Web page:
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Antioxidants can neutralize the free radicals which contribute to heart disease, cancers, aging, and other negative health outcomes. While many foods boast richness in antioxidants, we often don’t discuss how much they have or how much we need.
We’ve put together a short explanation of antioxidants, their benefits, how they’re measured, and foods and supplements to help hit your optimal intake.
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What are Antioxidants?
Antioxidants are natural molecules or artificial substances that fight and neutralize damaging free radicals. They’re also referred to as “free radical scavengers” and can be found in many plant-based foods or in supplement form.
Free radicals are unpaired electrons that seek other atoms or molecules to bond to. If your body can’t process and remove free radicals, oxidative stress may result, harming your cells and body’s functions. Internal factors can increase the production of free radicals, such as UV exposure, cigarette smoke, or pollution.
Oxidative stress has been linked to several severe illnesses and diseases, including cancer, heart disease, arthritis, stroke, immune deficiency, respiratory disease, Parkinson’s disease, emphysema, and other inflammatory conditions.
The Benefits of Antioxidants
Antioxidants provide a number of health benefits that are mainly related to preventing free radical damage or oxidative stress.
1. Antioxidants help to protect the brain as we age
Neurogenerative disorders such as Alzheimer’s have been found to have a relationship with oxidative stress which causes a slow loss of neurons over time. Studies such as this one found that antioxidants had a role in protecting the health of the brain as one ages.
2. Antioxidants can contribute to better mental health
While so far inconclusive, some scientists believe that conditions such as depression and anxiety are related to an antioxidant imbalance.
3. Antioxidants can help to preserve eye health
One of the biggest factors in our quality of life as we age is maintaining our vision. Antioxidants often come up when we discuss the health of our eyes and clinical research supports this. A six-year clinical trial found that a combination of antioxidants (vitamin C, 500 mg; vitamin E, 400 IU; and beta carotene, 15 mg, 80 mg of zinc) reduced the risk of developing age-related eye disease by 25 percent. (NIH)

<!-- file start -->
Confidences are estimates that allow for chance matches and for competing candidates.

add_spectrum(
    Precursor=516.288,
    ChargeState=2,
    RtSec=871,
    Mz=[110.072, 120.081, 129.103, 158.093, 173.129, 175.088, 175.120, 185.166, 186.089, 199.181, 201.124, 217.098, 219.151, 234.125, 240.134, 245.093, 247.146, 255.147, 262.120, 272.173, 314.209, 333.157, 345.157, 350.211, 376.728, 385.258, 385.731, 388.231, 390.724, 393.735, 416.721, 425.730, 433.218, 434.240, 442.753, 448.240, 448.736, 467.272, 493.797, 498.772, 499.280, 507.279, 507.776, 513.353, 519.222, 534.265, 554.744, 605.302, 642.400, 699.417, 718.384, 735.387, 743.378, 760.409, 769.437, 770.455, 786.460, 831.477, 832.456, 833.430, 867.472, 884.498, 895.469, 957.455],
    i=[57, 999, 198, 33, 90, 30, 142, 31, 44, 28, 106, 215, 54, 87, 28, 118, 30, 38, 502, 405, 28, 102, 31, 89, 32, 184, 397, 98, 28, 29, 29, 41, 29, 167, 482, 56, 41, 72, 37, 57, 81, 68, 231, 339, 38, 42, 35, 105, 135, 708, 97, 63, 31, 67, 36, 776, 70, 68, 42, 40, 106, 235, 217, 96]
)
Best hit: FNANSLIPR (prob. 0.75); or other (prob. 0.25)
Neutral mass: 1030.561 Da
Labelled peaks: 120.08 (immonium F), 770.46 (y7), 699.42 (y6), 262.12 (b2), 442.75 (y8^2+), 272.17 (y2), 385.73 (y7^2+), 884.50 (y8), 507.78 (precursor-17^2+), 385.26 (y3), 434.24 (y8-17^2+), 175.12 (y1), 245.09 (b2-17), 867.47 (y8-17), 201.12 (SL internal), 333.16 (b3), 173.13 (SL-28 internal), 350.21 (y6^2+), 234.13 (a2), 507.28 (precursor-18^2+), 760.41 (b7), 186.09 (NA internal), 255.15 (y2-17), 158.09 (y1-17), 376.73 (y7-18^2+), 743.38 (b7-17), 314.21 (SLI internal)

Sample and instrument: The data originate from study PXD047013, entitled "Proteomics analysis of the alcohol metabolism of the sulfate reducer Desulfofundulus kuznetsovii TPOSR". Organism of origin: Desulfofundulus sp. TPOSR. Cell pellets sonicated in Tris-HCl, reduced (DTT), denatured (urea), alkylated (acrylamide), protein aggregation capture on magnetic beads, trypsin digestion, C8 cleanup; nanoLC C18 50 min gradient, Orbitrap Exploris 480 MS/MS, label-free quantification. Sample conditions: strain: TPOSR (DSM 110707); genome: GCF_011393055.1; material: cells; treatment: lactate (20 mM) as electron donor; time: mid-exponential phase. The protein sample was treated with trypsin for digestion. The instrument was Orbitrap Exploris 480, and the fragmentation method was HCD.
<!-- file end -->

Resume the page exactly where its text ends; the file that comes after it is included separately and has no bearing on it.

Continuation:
4. Antioxidants may help with healthy aging overall
Free radicals are thought to cause many of the negative health outcomes that become more likely as one age as a result of damage at the cellular and tissue levels. Scientists are still studying antioxidants as therapies but haven’t reached conclusions on methodology. (NIH)
How are antioxidants measured?
Many foods market their richness in antioxidants without any further explanation. The not-so-well-known unit for measuring the amount of antioxidants in foods and supplements is the ORAC or oxygen radical absorbance capacity.
ORAC scores tend to be the highest for berries and spices (sometimes in the tens of thousands of units) and lower for highly processed foods. Furthermore, animal-based foods, such as seafood and meat, have even lower scores. In general, healthier foods have higher scores and less healthy foods have lower scores.
How many ORAC units do you need per day?
Generally, recommendations are about 11,000 ORAC units per day for men and 8,000 ORAC units for women.
Keep in mind, these estimates are based on calorie consumption. The number for men is based on eating about 2,500 calories per day, and the number for women is based on eating about 1,800 calories per day.
You may not need as many ORAC units if you eat less than this. Athletes tend to need more, as their calorie consumption tends to be higher. As we mentioned earlier, many plant-based foods provide high levels of ORAC units. Here are some high-antioxidant foods you should consider adding to your diet:
Antioxidant-Rich Foods with the Highest ORAC Scores
(ORAC scores per 100 grams of foods according to SuperFoodly)
Acai bowls and acai smoothies are appearing on more and more menus and might have you wondering what it’s all about. Though the ingredient was initially brought into the national spotlight through Oprah’s claims that it helped her shave 4 inches from her waistline, acai has shown concrete health benefits. Acai berries are loaded with antioxidants that can help neutralize free radicals. They might even have the effect of helping to lower cholesterol.